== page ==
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The 2006 film Amazing Grace tells the story of William Wilberforce’ battle against the slave trade, and tells it very damn well, thank you Michael Apted and cast: wonderfully professional in every detail.
Hope, Not Expect
Jan and I streamed it last night, hoping, as always, for the best; expecting, typically … our expectations are commonly modest. Even in the star role I didn’t expect much from Ioan Gruffudd, but by the end we were extolling all the major cast, and even unidentified figures with no more than three words for lines. You want to see familiar character actors be indistinguishable from the woodwork, a whole population of Great Britain, of England, of history, of the 18th Century … fitting onto the screen, check this out. Even Wilberforce’ love interest was tastefully handled, never competing against the great subject(s) for attention: bravo the girl (and costuming, and makeup … and Apted …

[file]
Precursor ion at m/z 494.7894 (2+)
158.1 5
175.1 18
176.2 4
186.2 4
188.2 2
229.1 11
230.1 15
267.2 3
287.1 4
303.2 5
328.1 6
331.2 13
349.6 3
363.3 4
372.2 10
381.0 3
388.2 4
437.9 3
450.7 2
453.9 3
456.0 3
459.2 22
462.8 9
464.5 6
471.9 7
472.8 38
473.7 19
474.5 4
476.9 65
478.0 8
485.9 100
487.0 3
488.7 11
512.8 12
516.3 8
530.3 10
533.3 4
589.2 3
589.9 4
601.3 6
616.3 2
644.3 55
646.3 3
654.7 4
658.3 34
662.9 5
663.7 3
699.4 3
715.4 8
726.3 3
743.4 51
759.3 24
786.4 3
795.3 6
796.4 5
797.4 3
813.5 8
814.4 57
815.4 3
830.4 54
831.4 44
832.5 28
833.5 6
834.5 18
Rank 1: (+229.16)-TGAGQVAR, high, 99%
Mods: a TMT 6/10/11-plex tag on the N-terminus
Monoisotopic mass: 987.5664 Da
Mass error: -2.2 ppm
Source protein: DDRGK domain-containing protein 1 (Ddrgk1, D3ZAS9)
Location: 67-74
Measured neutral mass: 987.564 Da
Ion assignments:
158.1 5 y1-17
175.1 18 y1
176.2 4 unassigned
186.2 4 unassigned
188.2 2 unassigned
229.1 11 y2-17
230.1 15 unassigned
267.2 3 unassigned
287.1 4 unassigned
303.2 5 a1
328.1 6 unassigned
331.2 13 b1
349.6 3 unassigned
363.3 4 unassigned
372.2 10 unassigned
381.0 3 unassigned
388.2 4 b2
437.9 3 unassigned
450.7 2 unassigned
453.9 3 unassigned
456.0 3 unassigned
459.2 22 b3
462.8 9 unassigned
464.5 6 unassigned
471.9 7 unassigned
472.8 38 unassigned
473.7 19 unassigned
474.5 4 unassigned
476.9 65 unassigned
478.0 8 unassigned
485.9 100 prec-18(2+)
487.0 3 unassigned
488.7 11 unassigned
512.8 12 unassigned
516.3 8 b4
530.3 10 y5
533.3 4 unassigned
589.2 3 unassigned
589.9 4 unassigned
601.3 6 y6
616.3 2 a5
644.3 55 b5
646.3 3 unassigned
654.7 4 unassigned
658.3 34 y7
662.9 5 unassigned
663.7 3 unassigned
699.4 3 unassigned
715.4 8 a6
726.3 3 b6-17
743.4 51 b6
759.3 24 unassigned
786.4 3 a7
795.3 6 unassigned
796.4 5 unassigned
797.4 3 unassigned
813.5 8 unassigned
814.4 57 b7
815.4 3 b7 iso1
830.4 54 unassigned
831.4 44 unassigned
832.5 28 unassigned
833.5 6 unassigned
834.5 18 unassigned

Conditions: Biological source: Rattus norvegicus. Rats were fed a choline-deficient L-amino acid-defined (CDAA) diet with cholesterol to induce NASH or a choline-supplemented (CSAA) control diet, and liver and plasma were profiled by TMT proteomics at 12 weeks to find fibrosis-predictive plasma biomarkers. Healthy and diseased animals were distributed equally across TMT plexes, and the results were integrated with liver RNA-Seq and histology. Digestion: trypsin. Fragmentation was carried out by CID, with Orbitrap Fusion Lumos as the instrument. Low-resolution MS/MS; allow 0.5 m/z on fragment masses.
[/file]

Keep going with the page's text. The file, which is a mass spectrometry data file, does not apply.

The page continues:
And bravo to the whole production for blending in the story of that greatest of Christian songs, the title hymn: Albert Finney, the barefoot mopping monk.
Still, all that, as important as it is, is merely my launch pad today, not my subject. That I’ll need to take time with.
Background prep: English Department Meeting.
absorb that, i be back, just setting the table
quick sketch: Wilber is elected to the House of Commons, Parliament. He’s a subject in a kleptocracy pretending to be based on communiction: intelligence: God to man, God to Church, God/Church to king, king to subjects … man to wife, priest to child … men among men … Communication.
No: there’s a lot of jockeying, pretending … a lot of rhetoric; virtually no effective diiscussion: unless it’s to ratify more profits for the kleptocracy’s privileged.
Wilberforce discovers that slavery cannot reasonably be discussed: until he first sabotages the profits! by other, non-democratic means. Jesus has to be Hitler before Jesus can be Jesus.
Nosus decipio: we cheat.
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